Magazine Story #3:  Veranda - April issue.    While most designers are lucky to get in one magazine in their entire career – Eleanor Cummings landed in the March AND April editions of House Beautiful.   And then..she made the COVER of the April Veranda.  Whew!  I can’t remember the last time a Houston designer was so honored in the press in one year.    Congratulations Eleanor!    You must be so proud.

 

 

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The Veranda house is my personal favorite of the three magazine stories.  It’s stunning, gorgeous, beautiful – !!!   Seriously – look at this living room, with its to die for couch, bench, chairs, art work!  Each piece in this house was hand picked, labored over, sought after – and it shows.   You don’t make the cover of Veranda without being worthy.    I can’t quit staring at the mouton legs on that sofa!!    Fabulous.  The house itself is a masterpiece – designed by Kirby Mears of  Murphy Mears Architects.    The curtains are Rose Tarlow fabric.   Notice the floor – limestone from Chateau Domingue, the thickness of the stucco arched doorways (by Segreto Finishes) and the metal windows.   

 

 

 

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The other side of the living room showing the antique French mantel from Chateau Dominque, of course!  The chairs!!!!  Notice the carved, curving wood on the wing chair – so pretty!!  And notice the antiques books, without covers, tied with twine.  Ever since Restoration Hardware started carrying these coverless books, the design blogosphere has gone crazy over this trend - “terrible”  “horrible.”   Myself, I love the look of true antique books sans covers.   The faded, yellowed, frayed pages themselves become the artwork.   The twine and rough edges add texture.    So get over it everyone – if Eleanor Cummings loves coverless books, that’s good enough for moi.

 

 

 

 

 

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I love the way Eleanor has slipped this antique daybed – perfection!!!!   Love the screen.  You can really see the limestone floors in this picture.   This is an upstairs hallway.  Kill me now.  This is all I need in life – a gorgeous French daybed, slipcover in linen, a fabulous screen, a sconce to read by, and a pillow with a scrap of antique tapestry.   HEAVEN!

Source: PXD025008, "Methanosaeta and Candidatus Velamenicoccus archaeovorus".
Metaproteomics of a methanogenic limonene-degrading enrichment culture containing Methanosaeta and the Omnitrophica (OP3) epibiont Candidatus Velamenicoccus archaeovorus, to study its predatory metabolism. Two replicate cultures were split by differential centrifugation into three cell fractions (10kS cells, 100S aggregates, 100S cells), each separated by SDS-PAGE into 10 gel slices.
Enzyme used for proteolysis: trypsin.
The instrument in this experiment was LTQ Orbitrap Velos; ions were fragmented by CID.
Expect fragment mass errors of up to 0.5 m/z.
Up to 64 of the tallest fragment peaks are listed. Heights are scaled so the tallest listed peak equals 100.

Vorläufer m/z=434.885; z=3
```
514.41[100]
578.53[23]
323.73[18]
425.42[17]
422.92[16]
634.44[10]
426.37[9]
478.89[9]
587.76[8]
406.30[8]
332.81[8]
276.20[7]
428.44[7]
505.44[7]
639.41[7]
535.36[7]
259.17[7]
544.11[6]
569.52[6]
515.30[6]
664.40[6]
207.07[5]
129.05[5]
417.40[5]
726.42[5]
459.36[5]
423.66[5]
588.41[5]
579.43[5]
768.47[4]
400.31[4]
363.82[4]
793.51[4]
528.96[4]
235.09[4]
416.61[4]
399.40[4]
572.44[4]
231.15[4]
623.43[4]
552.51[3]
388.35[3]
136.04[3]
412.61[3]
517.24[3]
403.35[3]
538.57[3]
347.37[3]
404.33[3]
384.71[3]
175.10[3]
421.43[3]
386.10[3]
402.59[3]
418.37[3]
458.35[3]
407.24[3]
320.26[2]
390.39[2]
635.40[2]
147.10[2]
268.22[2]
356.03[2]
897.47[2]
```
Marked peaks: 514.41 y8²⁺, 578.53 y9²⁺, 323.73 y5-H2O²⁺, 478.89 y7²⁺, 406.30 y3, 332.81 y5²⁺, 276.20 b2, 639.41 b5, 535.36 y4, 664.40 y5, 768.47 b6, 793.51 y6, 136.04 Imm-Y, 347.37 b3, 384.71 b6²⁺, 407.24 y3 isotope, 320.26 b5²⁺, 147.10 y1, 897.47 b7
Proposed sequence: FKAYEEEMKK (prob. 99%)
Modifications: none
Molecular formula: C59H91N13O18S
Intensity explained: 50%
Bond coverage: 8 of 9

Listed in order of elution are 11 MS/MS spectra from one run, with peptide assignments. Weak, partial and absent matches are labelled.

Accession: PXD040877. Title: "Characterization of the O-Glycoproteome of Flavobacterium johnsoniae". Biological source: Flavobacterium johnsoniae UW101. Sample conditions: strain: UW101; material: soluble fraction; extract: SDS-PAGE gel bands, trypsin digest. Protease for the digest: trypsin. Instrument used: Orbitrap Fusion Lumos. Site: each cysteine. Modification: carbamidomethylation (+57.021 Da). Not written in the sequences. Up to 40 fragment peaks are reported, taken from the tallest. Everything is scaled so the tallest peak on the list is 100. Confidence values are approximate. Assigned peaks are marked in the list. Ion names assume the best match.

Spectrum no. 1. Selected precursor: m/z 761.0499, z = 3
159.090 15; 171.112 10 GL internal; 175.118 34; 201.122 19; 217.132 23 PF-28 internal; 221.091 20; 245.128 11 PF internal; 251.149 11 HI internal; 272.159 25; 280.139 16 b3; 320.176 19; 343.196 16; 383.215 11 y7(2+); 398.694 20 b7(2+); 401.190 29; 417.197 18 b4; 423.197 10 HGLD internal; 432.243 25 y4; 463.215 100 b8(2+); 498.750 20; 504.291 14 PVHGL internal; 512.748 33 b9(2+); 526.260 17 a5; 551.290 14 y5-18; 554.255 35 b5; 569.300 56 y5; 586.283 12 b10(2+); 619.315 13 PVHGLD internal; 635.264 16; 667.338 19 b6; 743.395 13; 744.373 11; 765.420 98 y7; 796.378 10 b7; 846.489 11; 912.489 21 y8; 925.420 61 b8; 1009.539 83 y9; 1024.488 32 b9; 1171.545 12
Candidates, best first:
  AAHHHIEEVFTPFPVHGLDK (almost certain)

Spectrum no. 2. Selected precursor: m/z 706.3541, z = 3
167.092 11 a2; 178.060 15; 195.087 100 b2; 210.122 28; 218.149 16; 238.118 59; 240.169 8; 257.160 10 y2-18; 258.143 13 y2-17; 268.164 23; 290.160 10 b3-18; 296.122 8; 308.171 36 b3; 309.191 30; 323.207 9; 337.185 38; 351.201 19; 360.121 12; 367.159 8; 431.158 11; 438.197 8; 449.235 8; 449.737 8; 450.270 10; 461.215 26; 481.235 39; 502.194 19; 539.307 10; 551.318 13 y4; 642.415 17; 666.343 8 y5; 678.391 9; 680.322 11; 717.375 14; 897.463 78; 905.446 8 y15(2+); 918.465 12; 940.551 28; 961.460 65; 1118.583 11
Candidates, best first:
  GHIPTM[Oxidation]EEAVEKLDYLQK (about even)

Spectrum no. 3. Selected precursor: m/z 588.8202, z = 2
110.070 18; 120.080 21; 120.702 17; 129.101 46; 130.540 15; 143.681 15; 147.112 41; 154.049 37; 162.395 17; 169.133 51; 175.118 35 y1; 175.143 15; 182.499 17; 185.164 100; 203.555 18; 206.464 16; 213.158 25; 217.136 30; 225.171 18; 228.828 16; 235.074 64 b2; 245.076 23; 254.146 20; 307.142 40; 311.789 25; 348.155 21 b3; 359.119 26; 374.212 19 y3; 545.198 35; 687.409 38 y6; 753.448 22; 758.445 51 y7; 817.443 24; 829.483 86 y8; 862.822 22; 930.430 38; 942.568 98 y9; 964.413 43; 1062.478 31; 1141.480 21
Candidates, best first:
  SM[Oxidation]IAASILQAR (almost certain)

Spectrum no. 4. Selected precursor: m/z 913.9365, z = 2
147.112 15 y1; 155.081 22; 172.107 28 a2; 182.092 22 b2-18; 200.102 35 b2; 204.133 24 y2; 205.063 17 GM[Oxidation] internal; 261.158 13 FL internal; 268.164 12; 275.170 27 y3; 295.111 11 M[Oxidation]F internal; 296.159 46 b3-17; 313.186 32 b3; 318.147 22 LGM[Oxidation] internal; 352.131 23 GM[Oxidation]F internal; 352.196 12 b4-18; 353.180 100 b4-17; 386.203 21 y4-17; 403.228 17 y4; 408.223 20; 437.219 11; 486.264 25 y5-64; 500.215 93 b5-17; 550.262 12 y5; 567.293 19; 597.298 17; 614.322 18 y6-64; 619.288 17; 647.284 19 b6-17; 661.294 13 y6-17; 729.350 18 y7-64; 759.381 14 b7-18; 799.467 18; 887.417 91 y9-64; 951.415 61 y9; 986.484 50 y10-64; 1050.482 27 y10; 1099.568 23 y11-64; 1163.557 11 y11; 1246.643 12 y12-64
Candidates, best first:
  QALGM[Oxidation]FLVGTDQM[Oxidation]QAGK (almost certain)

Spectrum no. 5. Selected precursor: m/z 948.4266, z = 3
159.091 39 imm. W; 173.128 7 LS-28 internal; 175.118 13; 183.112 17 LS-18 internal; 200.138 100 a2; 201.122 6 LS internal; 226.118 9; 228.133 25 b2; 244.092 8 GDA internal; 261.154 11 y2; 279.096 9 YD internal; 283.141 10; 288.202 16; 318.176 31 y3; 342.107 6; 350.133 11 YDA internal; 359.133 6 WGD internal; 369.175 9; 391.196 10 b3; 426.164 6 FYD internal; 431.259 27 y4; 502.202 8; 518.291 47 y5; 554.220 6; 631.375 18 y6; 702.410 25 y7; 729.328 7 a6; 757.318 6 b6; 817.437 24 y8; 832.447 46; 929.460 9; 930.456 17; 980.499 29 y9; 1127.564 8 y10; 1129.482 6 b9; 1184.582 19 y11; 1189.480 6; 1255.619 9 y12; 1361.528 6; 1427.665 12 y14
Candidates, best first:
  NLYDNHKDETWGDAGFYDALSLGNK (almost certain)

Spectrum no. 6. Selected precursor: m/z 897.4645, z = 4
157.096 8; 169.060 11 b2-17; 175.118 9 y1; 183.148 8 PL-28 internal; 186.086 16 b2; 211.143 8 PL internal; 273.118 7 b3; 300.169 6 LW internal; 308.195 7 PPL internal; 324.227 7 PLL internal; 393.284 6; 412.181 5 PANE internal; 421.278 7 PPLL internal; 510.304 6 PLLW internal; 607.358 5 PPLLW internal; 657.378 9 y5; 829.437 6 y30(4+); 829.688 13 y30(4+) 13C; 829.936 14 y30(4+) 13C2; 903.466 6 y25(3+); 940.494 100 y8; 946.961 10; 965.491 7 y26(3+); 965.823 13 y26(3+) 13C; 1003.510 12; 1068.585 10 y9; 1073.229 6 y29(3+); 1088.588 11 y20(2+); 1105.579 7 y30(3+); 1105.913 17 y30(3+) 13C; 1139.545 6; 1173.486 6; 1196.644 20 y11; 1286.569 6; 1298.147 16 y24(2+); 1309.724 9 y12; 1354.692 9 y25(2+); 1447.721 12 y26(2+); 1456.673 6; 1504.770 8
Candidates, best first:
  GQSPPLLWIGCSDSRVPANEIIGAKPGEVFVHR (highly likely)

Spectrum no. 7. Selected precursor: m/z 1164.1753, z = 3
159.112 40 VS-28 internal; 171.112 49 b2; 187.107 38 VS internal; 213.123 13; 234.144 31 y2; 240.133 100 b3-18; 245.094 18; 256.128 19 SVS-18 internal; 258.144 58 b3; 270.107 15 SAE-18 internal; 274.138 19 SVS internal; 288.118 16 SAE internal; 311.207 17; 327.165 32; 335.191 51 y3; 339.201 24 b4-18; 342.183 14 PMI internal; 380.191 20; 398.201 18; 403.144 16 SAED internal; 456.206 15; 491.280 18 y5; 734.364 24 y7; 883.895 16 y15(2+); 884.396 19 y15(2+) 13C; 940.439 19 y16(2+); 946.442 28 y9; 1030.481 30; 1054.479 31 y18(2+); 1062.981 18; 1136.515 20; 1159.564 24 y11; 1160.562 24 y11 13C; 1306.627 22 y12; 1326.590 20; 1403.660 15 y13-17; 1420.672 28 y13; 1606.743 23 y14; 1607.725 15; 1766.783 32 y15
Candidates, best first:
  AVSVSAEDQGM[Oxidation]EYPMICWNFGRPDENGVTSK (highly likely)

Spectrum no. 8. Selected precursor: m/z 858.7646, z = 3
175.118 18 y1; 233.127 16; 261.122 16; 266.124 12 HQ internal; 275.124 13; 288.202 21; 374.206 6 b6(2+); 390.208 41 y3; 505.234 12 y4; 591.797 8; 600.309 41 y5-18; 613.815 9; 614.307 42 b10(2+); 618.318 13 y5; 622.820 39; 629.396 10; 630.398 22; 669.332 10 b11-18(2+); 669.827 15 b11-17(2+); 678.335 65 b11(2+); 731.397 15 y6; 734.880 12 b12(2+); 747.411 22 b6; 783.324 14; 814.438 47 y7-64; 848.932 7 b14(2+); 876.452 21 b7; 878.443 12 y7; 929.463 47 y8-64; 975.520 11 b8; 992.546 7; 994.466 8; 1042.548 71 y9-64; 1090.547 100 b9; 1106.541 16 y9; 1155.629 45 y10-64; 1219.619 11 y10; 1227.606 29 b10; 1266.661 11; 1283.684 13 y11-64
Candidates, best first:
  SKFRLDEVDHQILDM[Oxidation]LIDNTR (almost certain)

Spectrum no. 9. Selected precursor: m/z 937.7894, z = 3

image Now this is how you design a French styled porch:  antique French street lantern, bluestone table, and wicker chairs.  I am in love this chair, especially the gray-whitewashed ones.  I think they look so fab outdoors and indoors, even at fancy dining tables.  Noir and Artesia make great copies – wholesale only, please.   

 

 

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The back facade.

 

The back side of the house, built in Memorial by Alan Edwards Builders HERE who has built some of the finest houses in Houston.   The architect is Kirby Mears of Murphy Mears Architects.  Mears has worked with many of the top designers in Houston, and Cote de Texas readers will recognize him as the architect of Kay O’Toole’s enfilade house, also featured in Veranda this year.  To read the story about Kirby Mears and Kay O’Toole’s enfilade, go HERE.  Interestingly, through a series of emails, Kirby and I realized we both attended Hunters Creek Elementary school together – in the same grade.   I COULD bribe Kirby with a cute photograph of him in younger years, but I’ll refrain….for now! 

 

 

image The River Oaks house that Eleanor Cummings designed.   The team of decorative artists Pruitt Littleton helped with faux finishes.

 

It’s so interesting how writing about one thing, leads to another, leads to another.  I never dreamed that when I wrote about this house in River Oaks that I’ve been drooling over for months now,  that the designer would turn out to be Eleanor Cummings who has fascinated me these past two months with all her magazine articles.   While a few nasty anonymous comments can ruin it for everyone – most comments are nice, polite, and even informative.    I wouldn’t have known that Cummings was the interior designer, if not for the comments left.   Another person left a comment wondering about the painted floors.   Which lead to another comment informing readers that the decorative artist team of Pruitt Littleton had painted the floors in the entry hall. 

 

 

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The stained floor in the foyer.